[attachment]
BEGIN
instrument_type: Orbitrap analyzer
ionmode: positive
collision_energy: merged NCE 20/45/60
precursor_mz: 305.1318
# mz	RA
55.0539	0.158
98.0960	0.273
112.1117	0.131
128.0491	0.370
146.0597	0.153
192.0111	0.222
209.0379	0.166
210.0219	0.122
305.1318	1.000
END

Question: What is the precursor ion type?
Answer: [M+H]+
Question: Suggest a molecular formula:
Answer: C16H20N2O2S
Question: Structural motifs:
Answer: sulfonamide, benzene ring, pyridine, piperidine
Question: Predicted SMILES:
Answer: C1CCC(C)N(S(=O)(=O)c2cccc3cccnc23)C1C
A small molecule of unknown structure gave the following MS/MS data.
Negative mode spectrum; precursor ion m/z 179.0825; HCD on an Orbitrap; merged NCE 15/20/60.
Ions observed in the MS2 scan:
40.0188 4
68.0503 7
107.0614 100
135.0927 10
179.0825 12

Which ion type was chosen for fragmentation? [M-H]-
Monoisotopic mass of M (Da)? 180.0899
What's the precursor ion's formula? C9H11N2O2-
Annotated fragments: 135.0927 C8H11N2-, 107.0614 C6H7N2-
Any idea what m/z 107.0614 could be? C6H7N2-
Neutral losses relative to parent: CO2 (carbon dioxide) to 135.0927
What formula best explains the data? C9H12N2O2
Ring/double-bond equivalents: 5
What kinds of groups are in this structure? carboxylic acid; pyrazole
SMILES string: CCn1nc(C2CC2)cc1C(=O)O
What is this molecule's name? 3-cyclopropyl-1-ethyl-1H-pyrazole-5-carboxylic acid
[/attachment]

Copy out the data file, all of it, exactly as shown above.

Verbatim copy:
BEGIN
instrument_type: Orbitrap analyzer
ionmode: positive
collision_energy: merged NCE 20/45/60
precursor_mz: 305.1318
# mz	RA
55.0539	0.158
98.0960	0.273
112.1117	0.131
128.0491	0.370
146.0597	0.153
192.0111	0.222
209.0379	0.166
210.0219	0.122
305.1318	1.000
END

Question: What is the precursor ion type?
Answer: [M+H]+
Question: Suggest a molecular formula:
Answer: C16H20N2O2S
Question: Structural motifs:
Answer: sulfonamide, benzene ring, pyridine, piperidine
Question: Predicted SMILES:
Answer: C1CCC(C)N(S(=O)(=O)c2cccc3cccnc23)C1C
A small molecule of unknown structure gave the following MS/MS data.
Negative mode spectrum; precursor ion m/z 179.0825; HCD on an Orbitrap; merged NCE 15/20/60.
Ions observed in the MS2 scan:
40.0188 4
68.0503 7
107.0614 100
135.0927 10
179.0825 12

Which ion type was chosen for fragmentation? [M-H]-
Monoisotopic mass of M (Da)? 180.0899
What's the precursor ion's formula? C9H11N2O2-
Annotated fragments: 135.0927 C8H11N2-, 107.0614 C6H7N2-
Any idea what m/z 107.0614 could be? C6H7N2-
Neutral losses relative to parent: CO2 (carbon dioxide) to 135.0927
What formula best explains the data? C9H12N2O2
Ring/double-bond equivalents: 5
What kinds of groups are in this structure? carboxylic acid; pyrazole
SMILES string: CCn1nc(C2CC2)cc1C(=O)O
What is this molecule's name? 3-cyclopropyl-1-ethyl-1H-pyrazole-5-carboxylic acid